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Photo ©Lara Musa

Tuscan Easter Menu

From the starter to dessert, here are some of the most popular Tuscan recipes for your Easter meal

Easter is one of those important days during the year when families gather at the dining table to celebrate with a very special menu. Think stuffed pasta, lamb, peas and pan di ramerino, some of the most traditional Tuscan dishes you can find on tables for the Easter feast. These specialties are all made using seasonal ingredients, making them perfect not only for Easter, but also for any springtime lunch with the family!

Chicken liver crostini
Chicken liver crostini - Credit: Foodphoto Italy

A mix of cold cuts and cheese is always a good, simple starter. But if you want to up your Tuscan food game, try preparing chicken liver crostini, a common holiday dish in Tuscan homes.

We’ve created an instructional video to show you how to prepare a classic Tuscan antipasto.

First course

If you want to offer a full menu (starter, first and second course), you could prepare a quick Pasta Primavera sauce with seasonal vegetables, or even a fake ragù to top your pasta dish (Tuscans tend to stay light on the first course and stuff themselves on the second, main dish). If you have a lot of time to spare, try making classic spinach and ricotta ravioli, with a light vegetable sauce or simply seasoned with butter and sage.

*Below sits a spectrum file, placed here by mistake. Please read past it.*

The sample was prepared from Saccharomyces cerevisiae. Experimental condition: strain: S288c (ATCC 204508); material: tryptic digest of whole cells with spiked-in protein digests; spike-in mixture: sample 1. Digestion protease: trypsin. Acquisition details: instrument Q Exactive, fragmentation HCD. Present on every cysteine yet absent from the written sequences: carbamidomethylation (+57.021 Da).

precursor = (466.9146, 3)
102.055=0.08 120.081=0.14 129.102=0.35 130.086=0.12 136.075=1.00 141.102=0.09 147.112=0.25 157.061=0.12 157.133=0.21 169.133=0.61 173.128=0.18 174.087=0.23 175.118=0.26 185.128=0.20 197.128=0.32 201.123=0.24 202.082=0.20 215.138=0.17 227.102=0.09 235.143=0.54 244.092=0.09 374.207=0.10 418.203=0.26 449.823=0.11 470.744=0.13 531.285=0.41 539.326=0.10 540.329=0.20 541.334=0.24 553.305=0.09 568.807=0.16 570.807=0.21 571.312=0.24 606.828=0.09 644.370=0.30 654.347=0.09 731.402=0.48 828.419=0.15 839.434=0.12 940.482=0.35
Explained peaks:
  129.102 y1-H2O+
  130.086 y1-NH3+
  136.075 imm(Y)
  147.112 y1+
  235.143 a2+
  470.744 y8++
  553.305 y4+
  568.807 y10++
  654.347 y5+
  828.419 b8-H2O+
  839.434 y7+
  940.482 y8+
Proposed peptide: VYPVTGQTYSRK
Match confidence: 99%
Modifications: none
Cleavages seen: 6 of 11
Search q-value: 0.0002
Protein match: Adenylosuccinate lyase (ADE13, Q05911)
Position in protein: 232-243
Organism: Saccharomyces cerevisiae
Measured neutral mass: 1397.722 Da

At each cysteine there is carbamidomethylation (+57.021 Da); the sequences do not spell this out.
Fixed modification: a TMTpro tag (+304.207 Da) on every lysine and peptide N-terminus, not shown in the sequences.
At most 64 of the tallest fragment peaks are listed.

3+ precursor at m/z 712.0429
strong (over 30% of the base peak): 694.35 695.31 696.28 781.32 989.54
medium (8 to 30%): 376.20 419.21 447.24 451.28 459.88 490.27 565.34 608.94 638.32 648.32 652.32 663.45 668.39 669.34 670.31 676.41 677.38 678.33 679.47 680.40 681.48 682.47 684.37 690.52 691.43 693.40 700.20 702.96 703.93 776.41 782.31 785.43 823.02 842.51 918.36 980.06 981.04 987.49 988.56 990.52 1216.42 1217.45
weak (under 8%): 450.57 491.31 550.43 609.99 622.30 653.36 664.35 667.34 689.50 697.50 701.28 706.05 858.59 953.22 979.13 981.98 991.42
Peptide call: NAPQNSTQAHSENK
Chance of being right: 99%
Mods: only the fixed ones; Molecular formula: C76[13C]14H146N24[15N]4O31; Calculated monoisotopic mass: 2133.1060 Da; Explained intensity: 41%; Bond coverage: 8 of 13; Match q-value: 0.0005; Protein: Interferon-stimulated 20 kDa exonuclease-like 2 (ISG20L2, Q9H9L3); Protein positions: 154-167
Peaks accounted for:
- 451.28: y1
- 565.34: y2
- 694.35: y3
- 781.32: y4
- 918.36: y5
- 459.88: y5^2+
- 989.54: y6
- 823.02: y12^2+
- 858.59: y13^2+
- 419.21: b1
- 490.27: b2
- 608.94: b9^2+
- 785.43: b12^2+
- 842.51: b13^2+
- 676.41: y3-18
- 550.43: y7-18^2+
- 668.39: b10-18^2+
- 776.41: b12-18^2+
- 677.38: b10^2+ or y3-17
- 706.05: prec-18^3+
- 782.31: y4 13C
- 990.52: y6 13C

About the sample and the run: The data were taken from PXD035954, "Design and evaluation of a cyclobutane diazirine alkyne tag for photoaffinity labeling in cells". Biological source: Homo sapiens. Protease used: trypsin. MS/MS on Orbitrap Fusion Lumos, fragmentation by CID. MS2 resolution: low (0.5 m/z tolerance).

Main dish
Roasted lamb  with Florentine style peas 
Roasted lamb  with Florentine style peas  - Credit: Juls' kitchen

In Tuscany, lamb is the most important dish at an Easter feast. Peas are one of the best parts of spring, when you can find them at every market stall, along with fresh garlic. We suggest cooking a quick roasted lamb (try Juls’ kitchen recipe), with a side of Florentine-style peas.

- Credit: [Photo credits: Profumi in cucina]

And for a perfect finish to the meal, chow down on some traditional Tuscan sweet rosemary bread, known as pan di ramerino.

Today’s pan di ramerino is slightly different compared to the historic version that was prepared only during Lent, specifically Holy Thursday, which was typically a large loaf – the ones today are similar to small, round panini.

Vendors would sell their loafs after they had been blessed in the church. The bread’s crust was also marked with a cross, a curiosity that served two purposes: in addition to being a clear religious symbol, it also helped the loaf rise!

Food and Wine